These are the states where it's still legal to smoke with kids in cars

FILE - A woman lights a cigarette behind the wheel of her car. (Photo by Axel Heimken/picture alliance via Getty Images)

Children are regularly exposed to secondhand smoke when parents or other adults smoke in vehicles – a dangerous practice that officials warn can lead to both short- and long-term health risks to young passengers. 

Despite evidence of "high concentrations of secondhand smoke" in vehicles, many smokers still light up on the road. And research has found that a majority of smoking parents do so when their kids are with them. 

RELATED: Which states have the highest cigarette prices?

The CDC says there is no safe level of exposure to secondhand smoke, and its dangers have been well documented – including causing coronary heart disease, stroke, and lung cancer. 

In infants and children, specifically, it can also cause sudden infant death syndrome (SIDS), respiratory infections, ear infections, and asthma attacks.

There’s no federal law about smoking in vehicles with children, but some states have taken the extra step of passing legislation to restrict the practice. Various laws ban smoking in vehicles used for childcare transportation, personal vehicles when kids are present, as well as workplace vehicles.

States that ban smoking in vehicles with children present

Twelve U.S. states, in addition to Guam, the Northern Mariana Islands and Puerto Rico, have laws that ban smoking in personal vehicles when children or adolescents are present, according to the CDC – which tracks such legislation on its website

These laws are specifically aimed at reducing children’s exposure to secondhand smoke on the road and the specific age provisions vary, the agency says.

West Virginia, which has the highest rate of adult cigarette use in the nation, became the most recent state to ban smoking in vehicles with children present under a law enacted in March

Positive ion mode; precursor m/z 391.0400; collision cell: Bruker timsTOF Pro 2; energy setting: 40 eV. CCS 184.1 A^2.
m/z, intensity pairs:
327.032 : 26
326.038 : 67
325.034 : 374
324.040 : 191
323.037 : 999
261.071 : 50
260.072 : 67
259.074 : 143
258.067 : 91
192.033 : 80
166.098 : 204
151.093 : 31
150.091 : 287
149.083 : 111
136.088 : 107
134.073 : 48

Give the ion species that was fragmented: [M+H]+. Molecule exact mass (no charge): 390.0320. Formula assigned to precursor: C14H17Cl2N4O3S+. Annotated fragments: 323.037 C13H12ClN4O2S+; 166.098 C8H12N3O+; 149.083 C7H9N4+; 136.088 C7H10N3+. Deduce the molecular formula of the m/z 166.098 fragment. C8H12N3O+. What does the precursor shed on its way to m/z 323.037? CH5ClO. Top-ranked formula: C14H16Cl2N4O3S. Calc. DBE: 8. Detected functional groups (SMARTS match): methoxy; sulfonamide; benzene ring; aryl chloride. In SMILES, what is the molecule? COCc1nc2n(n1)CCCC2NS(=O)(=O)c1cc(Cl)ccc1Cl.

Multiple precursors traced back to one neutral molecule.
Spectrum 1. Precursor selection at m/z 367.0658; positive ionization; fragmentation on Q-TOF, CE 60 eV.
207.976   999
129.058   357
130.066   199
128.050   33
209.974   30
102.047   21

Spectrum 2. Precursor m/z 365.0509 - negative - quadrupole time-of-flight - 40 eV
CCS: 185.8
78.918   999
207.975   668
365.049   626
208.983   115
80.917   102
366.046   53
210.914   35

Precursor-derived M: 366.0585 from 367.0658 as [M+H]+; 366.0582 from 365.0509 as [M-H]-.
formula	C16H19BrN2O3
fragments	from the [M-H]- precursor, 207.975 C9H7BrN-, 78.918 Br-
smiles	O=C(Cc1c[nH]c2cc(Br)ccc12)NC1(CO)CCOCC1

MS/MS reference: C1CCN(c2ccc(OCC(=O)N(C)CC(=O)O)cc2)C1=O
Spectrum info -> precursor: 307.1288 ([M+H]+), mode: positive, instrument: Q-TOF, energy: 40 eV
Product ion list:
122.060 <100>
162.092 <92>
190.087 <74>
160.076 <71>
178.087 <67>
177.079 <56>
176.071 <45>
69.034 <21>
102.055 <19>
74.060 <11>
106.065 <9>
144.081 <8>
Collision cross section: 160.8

1. Alabama
  2. Arkansas
  3. California
  4. Delaware
  5. Illinois
  6. Louisiana
  7. Maine
  8. Oregon
  9. Utah
  10. Vermont
  11. Virginia
  12. West Virginia (legislation passed in March 2024)

Seventeen U.S. states and the District of Columbia have laws prohibiting smoking in some or all workplace vehicles. Thirteen of these states ban smoking in vehicles used to transport children while in the care of home-based or commercial childcare facilities, the CDC says. 

States with no restrictions on smoking in vehicles

Another 21 U.S. states have no restrictions at all on smoking in vehicles, according to the CDC’s tally.

This includes Alaska, Connecticut, Florida, Georgia, Idaho, Kansas, Kentucky, Michigan, Mississippi, Missouri, Montana, Nevada, New Hampshire, New Jersey, New Mexico, South Carolina, South Dakota, Texas, Washington state, Wisconsin, and Wyoming. 

Smoking with the car windows down is dangerous, too

Several studies have found smoking just one cigarette in a vehicle with the windows closed can generate more than 100 times the U.S. Environmental Protection Agency’s 24-hour recommended exposure limit to such dangerous particles, which irritate the respiratory system and seep from the lungs into the bloodstream.

Exposure to just one cigarette in a vehicle with the windows closed also exceeds the levels of these particles found in smoky bars and restaurants, according to the U.S. Centers for Disease Control and Prevention

For those who opt to roll the windows down while smoking in a vehicle for better ventilation, that practice isn’t much better, the CDC says. 

"Smoking in a vehicle with the windows or a vent open reduces the amount of secondhand smoke in the car, but even under these conditions the resulting particle levels are at least twice the EPA 24-hour recommended exposure limit," the agency states. 

"These levels are high enough to be considered unhealthy for children and other sensitive groups, while the levels observed with vehicle windows closed pose serious health risks to all people," it adds.

This story was reported from Cincinnati.